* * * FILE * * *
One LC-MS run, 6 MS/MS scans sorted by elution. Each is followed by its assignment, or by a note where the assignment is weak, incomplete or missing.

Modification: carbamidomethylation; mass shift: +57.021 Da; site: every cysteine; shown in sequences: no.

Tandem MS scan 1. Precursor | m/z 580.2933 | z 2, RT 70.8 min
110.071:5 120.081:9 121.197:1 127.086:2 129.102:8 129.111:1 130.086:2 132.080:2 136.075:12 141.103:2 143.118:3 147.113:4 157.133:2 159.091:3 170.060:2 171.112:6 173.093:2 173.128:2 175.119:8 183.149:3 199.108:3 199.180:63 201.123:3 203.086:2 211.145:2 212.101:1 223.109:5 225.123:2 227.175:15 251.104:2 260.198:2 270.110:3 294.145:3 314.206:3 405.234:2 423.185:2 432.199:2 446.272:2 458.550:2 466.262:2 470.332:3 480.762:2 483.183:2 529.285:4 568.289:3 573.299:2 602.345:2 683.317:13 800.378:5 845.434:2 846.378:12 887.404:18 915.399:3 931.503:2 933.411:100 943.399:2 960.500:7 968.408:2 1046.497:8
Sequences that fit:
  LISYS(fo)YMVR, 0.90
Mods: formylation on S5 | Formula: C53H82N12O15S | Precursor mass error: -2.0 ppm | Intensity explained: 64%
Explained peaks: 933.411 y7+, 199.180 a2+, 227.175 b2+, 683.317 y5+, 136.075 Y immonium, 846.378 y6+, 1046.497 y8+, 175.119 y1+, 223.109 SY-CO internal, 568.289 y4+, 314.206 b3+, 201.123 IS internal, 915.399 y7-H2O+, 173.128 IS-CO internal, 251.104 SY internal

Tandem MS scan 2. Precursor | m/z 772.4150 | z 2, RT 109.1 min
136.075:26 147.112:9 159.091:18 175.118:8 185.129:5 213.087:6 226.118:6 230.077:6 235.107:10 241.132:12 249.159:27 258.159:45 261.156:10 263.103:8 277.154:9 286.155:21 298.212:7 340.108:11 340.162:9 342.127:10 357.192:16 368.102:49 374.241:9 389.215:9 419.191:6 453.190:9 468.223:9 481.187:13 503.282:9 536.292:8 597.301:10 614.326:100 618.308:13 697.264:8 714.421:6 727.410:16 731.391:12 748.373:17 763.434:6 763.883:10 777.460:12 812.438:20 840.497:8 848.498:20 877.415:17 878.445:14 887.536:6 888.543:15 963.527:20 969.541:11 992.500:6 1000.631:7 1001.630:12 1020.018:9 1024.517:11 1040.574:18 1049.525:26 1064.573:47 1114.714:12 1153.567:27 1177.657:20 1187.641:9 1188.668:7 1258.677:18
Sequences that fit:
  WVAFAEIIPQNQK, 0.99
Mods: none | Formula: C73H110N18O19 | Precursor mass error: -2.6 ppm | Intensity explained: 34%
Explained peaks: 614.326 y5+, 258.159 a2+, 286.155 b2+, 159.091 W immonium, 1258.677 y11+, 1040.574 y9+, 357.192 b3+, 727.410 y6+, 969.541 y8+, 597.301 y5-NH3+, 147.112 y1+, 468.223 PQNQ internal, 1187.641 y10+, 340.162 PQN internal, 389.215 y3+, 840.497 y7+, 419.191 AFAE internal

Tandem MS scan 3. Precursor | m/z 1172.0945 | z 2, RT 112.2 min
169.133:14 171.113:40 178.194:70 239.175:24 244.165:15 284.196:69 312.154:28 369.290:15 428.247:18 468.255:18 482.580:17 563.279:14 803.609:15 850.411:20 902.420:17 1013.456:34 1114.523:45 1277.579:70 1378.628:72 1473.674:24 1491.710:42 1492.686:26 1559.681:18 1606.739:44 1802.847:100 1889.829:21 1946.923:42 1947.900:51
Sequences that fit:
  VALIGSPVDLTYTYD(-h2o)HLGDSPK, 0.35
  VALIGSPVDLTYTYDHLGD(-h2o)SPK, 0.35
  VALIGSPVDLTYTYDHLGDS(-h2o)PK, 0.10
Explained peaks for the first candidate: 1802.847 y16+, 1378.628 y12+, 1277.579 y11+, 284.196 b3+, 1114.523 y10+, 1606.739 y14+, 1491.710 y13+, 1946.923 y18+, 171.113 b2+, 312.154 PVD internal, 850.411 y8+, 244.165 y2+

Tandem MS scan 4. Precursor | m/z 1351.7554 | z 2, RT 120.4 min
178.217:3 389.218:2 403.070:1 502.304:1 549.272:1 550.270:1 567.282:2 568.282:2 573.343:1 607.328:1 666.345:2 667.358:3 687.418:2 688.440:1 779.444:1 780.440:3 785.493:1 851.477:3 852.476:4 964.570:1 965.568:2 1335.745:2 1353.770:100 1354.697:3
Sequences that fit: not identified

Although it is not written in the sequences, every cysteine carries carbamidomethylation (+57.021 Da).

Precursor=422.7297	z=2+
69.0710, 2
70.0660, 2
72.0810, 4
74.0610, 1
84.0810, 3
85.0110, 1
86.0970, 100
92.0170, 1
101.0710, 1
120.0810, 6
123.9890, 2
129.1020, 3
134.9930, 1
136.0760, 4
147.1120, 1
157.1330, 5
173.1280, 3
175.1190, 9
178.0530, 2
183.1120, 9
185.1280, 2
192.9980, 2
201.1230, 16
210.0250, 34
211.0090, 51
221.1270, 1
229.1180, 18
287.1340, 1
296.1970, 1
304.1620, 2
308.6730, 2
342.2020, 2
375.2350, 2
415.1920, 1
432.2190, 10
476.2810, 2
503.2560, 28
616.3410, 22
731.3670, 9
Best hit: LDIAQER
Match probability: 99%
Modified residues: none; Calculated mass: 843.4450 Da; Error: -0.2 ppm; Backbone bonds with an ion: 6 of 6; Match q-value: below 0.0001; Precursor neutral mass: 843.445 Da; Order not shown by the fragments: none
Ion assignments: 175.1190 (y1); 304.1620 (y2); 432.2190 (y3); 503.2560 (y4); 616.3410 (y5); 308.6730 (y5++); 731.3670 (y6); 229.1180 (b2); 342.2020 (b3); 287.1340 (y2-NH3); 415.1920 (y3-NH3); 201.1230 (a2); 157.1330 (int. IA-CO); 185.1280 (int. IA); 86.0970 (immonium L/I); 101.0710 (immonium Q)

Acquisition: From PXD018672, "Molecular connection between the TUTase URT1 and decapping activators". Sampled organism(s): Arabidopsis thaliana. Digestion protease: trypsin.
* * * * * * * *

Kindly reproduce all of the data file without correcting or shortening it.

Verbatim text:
One LC-MS run, 6 MS/MS scans sorted by elution. Each is followed by its assignment, or by a note where the assignment is weak, incomplete or missing.

Modification: carbamidomethylation; mass shift: +57.021 Da; site: every cysteine; shown in sequences: no.

Tandem MS scan 1. Precursor | m/z 580.2933 | z 2, RT 70.8 min
110.071:5 120.081:9 121.197:1 127.086:2 129.102:8 129.111:1 130.086:2 132.080:2 136.075:12 141.103:2 143.118:3 147.113:4 157.133:2 159.091:3 170.060:2 171.112:6 173.093:2 173.128:2 175.119:8 183.149:3 199.108:3 199.180:63 201.123:3 203.086:2 211.145:2 212.101:1 223.109:5 225.123:2 227.175:15 251.104:2 260.198:2 270.110:3 294.145:3 314.206:3 405.234:2 423.185:2 432.199:2 446.272:2 458.550:2 466.262:2 470.332:3 480.762:2 483.183:2 529.285:4 568.289:3 573.299:2 602.345:2 683.317:13 800.378:5 845.434:2 846.378:12 887.404:18 915.399:3 931.503:2 933.411:100 943.399:2 960.500:7 968.408:2 1046.497:8
Sequences that fit:
  LISYS(fo)YMVR, 0.90
Mods: formylation on S5 | Formula: C53H82N12O15S | Precursor mass error: -2.0 ppm | Intensity explained: 64%
Explained peaks: 933.411 y7+, 199.180 a2+, 227.175 b2+, 683.317 y5+, 136.075 Y immonium, 846.378 y6+, 1046.497 y8+, 175.119 y1+, 223.109 SY-CO internal, 568.289 y4+, 314.206 b3+, 201.123 IS internal, 915.399 y7-H2O+, 173.128 IS-CO internal, 251.104 SY internal

Tandem MS scan 2. Precursor | m/z 772.4150 | z 2, RT 109.1 min
136.075:26 147.112:9 159.091:18 175.118:8 185.129:5 213.087:6 226.118:6 230.077:6 235.107:10 241.132:12 249.159:27 258.159:45 261.156:10 263.103:8 277.154:9 286.155:21 298.212:7 340.108:11 340.162:9 342.127:10 357.192:16 368.102:49 374.241:9 389.215:9 419.191:6 453.190:9 468.223:9 481.187:13 503.282:9 536.292:8 597.301:10 614.326:100 618.308:13 697.264:8 714.421:6 727.410:16 731.391:12 748.373:17 763.434:6 763.883:10 777.460:12 812.438:20 840.497:8 848.498:20 877.415:17 878.445:14 887.536:6 888.543:15 963.527:20 969.541:11 992.500:6 1000.631:7 1001.630:12 1020.018:9 1024.517:11 1040.574:18 1049.525:26 1064.573:47 1114.714:12 1153.567:27 1177.657:20 1187.641:9 1188.668:7 1258.677:18
Sequences that fit:
  WVAFAEIIPQNQK, 0.99
Mods: none | Formula: C73H110N18O19 | Precursor mass error: -2.6 ppm | Intensity explained: 34%
Explained peaks: 614.326 y5+, 258.159 a2+, 286.155 b2+, 159.091 W immonium, 1258.677 y11+, 1040.574 y9+, 357.192 b3+, 727.410 y6+, 969.541 y8+, 597.301 y5-NH3+, 147.112 y1+, 468.223 PQNQ internal, 1187.641 y10+, 340.162 PQN internal, 389.215 y3+, 840.497 y7+, 419.191 AFAE internal

Tandem MS scan 3. Precursor | m/z 1172.0945 | z 2, RT 112.2 min
169.133:14 171.113:40 178.194:70 239.175:24 244.165:15 284.196:69 312.154:28 369.290:15 428.247:18 468.255:18 482.580:17 563.279:14 803.609:15 850.411:20 902.420:17 1013.456:34 1114.523:45 1277.579:70 1378.628:72 1473.674:24 1491.710:42 1492.686:26 1559.681:18 1606.739:44 1802.847:100 1889.829:21 1946.923:42 1947.900:51
Sequences that fit:
  VALIGSPVDLTYTYD(-h2o)HLGDSPK, 0.35
  VALIGSPVDLTYTYDHLGD(-h2o)SPK, 0.35
  VALIGSPVDLTYTYDHLGDS(-h2o)PK, 0.10
Explained peaks for the first candidate: 1802.847 y16+, 1378.628 y12+, 1277.579 y11+, 284.196 b3+, 1114.523 y10+, 1606.739 y14+, 1491.710 y13+, 1946.923 y18+, 171.113 b2+, 312.154 PVD internal, 850.411 y8+, 244.165 y2+

Tandem MS scan 4. Precursor | m/z 1351.7554 | z 2, RT 120.4 min
178.217:3 389.218:2 403.070:1 502.304:1 549.272:1 550.270:1 567.282:2 568.282:2 573.343:1 607.328:1 666.345:2 667.358:3 687.418:2 688.440:1 779.444:1 780.440:3 785.493:1 851.477:3 852.476:4 964.570:1 965.568:2 1335.745:2 1353.770:100 1354.697:3
Sequences that fit: not identified

Although it is not written in the sequences, every cysteine carries carbamidomethylation (+57.021 Da).

Precursor=422.7297	z=2+
69.0710, 2
70.0660, 2
72.0810, 4
74.0610, 1
84.0810, 3
85.0110, 1
86.0970, 100
92.0170, 1
101.0710, 1
120.0810, 6
123.9890, 2
129.1020, 3
134.9930, 1
136.0760, 4
147.1120, 1
157.1330, 5
173.1280, 3
175.1190, 9
178.0530, 2
183.1120, 9
185.1280, 2
192.9980, 2
201.1230, 16
210.0250, 34
211.0090, 51
221.1270, 1
229.1180, 18
287.1340, 1
296.1970, 1
304.1620, 2
308.6730, 2
342.2020, 2
375.2350, 2
415.1920, 1
432.2190, 10
476.2810, 2
503.2560, 28
616.3410, 22
731.3670, 9
Best hit: LDIAQER
Match probability: 99%
Modified residues: none; Calculated mass: 843.4450 Da; Error: -0.2 ppm; Backbone bonds with an ion: 6 of 6; Match q-value: below 0.0001; Precursor neutral mass: 843.445 Da; Order not shown by the fragments: none
Ion assignments: 175.1190 (y1); 304.1620 (y2); 432.2190 (y3); 503.2560 (y4); 616.3410 (y5); 308.6730 (y5++); 731.3670 (y6); 229.1180 (b2); 342.2020 (b3); 287.1340 (y2-NH3); 415.1920 (y3-NH3); 201.1230 (a2); 157.1330 (int. IA-CO); 185.1280 (int. IA); 86.0970 (immonium L/I); 101.0710 (immonium Q)

Acquisition: From PXD018672, "Molecular connection between the TUTase URT1 and decapping activators". Sampled organism(s): Arabidopsis thaliana. Digestion protease: trypsin.